Yearly Archives: 2017

Christina Usher Interviewed by the BBC

Christina Usher was interviewed by the BBC for an upcoming special, “The Truth About Carbs”. The interview covered what we currently know about the amylase gene and its impact on metabolism. See Christina’s paper in Nature Genetics on amylase, from her Ph.D. work in the lab.

Fenna Krienen in Science

An article on the Science website describes Fenna’s research to map the brain – first cataloging long-range synaptic connections in the human brain (in Randy Buckner’s lab) and now analyzing the conservation of neuronal types and subtypes across species (in our lab).

Schizophrenia and the Complement Proteins

The work of our Aswin Sekar et al. implicate excessive complement activity in the development of schizophrenia and may help explain the reduced numbers of synapses in the brains of individuals with schizophrenia. For more information, check out: An article in Harvard Magazine, featuring an image of C4 protein at synapses, which was taken by our Heather de Rivera; An article in the New Yorker; An article in the New York Times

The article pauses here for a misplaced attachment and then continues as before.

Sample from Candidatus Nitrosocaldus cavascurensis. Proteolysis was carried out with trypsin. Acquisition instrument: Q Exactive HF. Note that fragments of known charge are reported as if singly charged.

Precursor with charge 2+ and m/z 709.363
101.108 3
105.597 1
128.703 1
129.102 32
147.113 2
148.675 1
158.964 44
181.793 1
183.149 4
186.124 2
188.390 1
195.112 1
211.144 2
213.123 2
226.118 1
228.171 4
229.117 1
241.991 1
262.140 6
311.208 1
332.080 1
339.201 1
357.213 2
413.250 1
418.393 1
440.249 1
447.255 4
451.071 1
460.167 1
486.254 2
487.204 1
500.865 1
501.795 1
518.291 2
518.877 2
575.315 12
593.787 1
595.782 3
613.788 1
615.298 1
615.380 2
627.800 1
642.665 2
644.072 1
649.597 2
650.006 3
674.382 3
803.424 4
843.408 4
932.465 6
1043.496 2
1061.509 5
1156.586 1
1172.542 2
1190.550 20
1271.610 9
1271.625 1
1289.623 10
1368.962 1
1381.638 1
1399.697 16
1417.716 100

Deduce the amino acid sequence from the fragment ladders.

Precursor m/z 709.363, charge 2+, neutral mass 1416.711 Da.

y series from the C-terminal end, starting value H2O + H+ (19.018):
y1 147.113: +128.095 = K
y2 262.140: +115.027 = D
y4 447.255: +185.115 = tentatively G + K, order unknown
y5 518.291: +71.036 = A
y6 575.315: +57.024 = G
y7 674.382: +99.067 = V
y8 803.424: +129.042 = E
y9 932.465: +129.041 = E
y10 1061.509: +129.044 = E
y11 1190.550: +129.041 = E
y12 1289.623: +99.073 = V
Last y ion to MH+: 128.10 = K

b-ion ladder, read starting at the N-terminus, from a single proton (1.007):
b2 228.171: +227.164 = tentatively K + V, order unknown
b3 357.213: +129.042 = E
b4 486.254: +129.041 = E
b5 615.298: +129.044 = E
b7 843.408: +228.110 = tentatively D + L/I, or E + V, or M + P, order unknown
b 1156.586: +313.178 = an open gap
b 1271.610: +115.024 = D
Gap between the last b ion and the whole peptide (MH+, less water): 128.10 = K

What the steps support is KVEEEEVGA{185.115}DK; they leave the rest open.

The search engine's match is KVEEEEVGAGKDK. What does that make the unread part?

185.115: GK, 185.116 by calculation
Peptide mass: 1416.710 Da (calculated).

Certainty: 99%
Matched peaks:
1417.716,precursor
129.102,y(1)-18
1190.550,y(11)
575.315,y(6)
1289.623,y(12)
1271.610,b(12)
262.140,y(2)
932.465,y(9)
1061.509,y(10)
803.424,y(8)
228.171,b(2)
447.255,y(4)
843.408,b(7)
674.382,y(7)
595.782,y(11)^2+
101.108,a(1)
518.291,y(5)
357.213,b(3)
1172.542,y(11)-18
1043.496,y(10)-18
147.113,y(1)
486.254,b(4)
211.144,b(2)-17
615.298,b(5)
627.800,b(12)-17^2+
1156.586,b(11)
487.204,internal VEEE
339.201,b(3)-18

Amnon Koren receives the NIH Director’s New Innovator Award

Amnon Koren has won the NIH Director’s New Innovator Award, a grant that funds high-risk, high-reward projects from creative, budding scientists at the beginning of their careers as independent investigators. The New Innovators are considered to be among the best and brightest newcomers to PI-dom and each receive a bio […]

Evan Macosko is among MIT Technology Review’s “35 Innovators Under 35”

Evan Macosko has been named a top inventor in the MIT Technology Review’s “35 Innovators Under 35” for his work on inventing Drop-seq. Evan’s Drop-seq technology, which he developed during his postdoctoral research in the McCarroll lab, makes it possible to analyze gene expression in thousands of individual cells simultaneously. […]

TP53 Mutations in Stem Cells

Articles by Stat News and GEN on our discovery (together with Kevin Eggan’s lab) that pluripotent stem cells routinely acquire dominant-negative mutations in the TP53 gene.  Florian Merkle and Sulagna (Dia) Ghosh led the research team.